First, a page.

When I spotted a copy of Claire Keegan’s ‘Foster’ in the library I instantly remembered that Claire of Paperback Reader had read it and really admired it a few years ago. At a mere 88 pages I decided that this would be a perfect book for when you just have an hour or two free and fancy trying something new. So the perfect opportunity arose between reading two crime novels (I am having a crime binge behind the scenes) as I wanted something short but different before I returned to a murderous world once more after another, albeit different, one.
The premise of ‘Foster’ is initially rather simple. An unnamed girl has been sent to live with a foster family in the rural countryside of Wexford in Ireland not too far from her own family whilst her mother goes through the final stages of pregnancy. That really is the ‘plot’ as it were. Yet what constitutes plot I sometimes find rather subjective as where there may be less of a stereotypical ‘story’ in the narrative that Keegan creates there is a lot going on in the back ground and often what remains unsaid or inferred is what is really at the heart of the book and where the story/plot can be hiding.
From the start of the tale we are somewhat wrong footed and uncertain of what is going on. Our young narrator doesn’t herself seem to be quite sure where she is going or for how long she will be there. Her family seem to know the Kinsella’s, yet to her they are strangers and so we begin reading with the feeling of uncertainty being evoked in ourselves through her observations. I thought this was a very clever element of Keegan using a young narrator, by no means is she stupid she is just rather naive and simply young and so we must use our adult brains to figure out what is really going on.
In a lot of ways this device really worked for me, I do like books where really the main plot is actually the simple observations of human behaviour in different circumstances. Yet in some ways the device back fires because while I like to work with a novel where things are inferred, sometimes they can be too vague and on occasion I was left thinking ‘hang on a minute I have not got a clue what that is about’. This sadly happened in the particular toward the very end of the book, with the last sentences leaving me so confused I started to feel a little cross and I will admit tainted the read overall a little for me. (Maybe if you have read the story you could email me your thoughts on the last line so we have no spoilers in the comments and also so I might finally ‘get’ what is going on.)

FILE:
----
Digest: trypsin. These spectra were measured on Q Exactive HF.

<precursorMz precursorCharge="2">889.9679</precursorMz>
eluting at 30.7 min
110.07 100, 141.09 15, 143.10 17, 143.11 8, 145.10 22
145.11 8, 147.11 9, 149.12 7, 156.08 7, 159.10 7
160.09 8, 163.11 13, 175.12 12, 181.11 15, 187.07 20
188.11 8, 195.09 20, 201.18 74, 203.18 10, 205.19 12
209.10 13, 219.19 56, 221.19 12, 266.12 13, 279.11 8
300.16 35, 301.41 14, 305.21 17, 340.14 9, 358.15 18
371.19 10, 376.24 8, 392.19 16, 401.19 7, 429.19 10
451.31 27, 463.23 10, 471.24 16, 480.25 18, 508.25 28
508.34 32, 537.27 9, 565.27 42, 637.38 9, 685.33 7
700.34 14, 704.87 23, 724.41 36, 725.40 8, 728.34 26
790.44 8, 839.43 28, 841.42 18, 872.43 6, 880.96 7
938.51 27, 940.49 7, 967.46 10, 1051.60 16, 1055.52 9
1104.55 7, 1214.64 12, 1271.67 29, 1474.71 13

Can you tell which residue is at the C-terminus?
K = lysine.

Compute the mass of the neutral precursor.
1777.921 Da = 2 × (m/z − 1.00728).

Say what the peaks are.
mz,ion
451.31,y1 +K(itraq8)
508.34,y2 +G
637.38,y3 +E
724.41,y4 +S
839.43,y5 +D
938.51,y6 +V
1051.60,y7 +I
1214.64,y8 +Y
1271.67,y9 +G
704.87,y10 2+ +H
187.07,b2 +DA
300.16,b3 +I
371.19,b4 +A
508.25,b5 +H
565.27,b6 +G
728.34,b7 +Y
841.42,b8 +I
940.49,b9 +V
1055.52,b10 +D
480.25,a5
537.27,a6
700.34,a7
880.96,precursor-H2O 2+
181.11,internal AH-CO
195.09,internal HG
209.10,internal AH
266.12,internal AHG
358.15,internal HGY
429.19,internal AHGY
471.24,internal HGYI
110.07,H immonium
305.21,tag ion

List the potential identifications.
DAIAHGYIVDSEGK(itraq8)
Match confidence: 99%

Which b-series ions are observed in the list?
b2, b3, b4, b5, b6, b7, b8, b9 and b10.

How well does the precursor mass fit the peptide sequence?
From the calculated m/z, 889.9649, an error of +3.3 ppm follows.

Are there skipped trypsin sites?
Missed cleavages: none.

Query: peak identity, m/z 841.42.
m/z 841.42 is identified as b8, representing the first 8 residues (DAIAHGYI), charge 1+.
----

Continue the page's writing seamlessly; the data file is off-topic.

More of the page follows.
That said when the subtlety works here it does to great effect. Here we have a young girl who goes from a family, that seemingly show her no love what so ever, to a couple who want to show her it in abundance, and as we read on we slowly but surely piece a puzzle together to find out why that is, and it’s done through subtle moments until we and our narrator work it all out. Also its simplicity, and I have to say Keegan’s beautiful prose (which never give a sentence a single word more that it needs), creates a touching story, there is one particular scene involving hand holding which I thought was incredibly poignant and wonderfully written, that it is a pleasure to read for an hour or so.
‘Foster’ is a book which you’ll love if you enjoy being lost in stunning prose of a simple yet touching tale and are prepared to look for the nuances in the writing and the characters to gain a bigger picture. It’s one that might frustrate you a little, as it did me at the end, when the subtlety verges on vague and you feel lost. Yet if you like books bursting with plot and don’t understand why people want a book like this I would say give this one a try, the writing might just convince you, and if not it’s a mere hour or so read that could possibly just convert you. You can even read the original version from which the book was adapted in The New Yorker here. It might just be worth a try. I will certainly be trying one of Claire Keegan’s short story collections in the future at some point.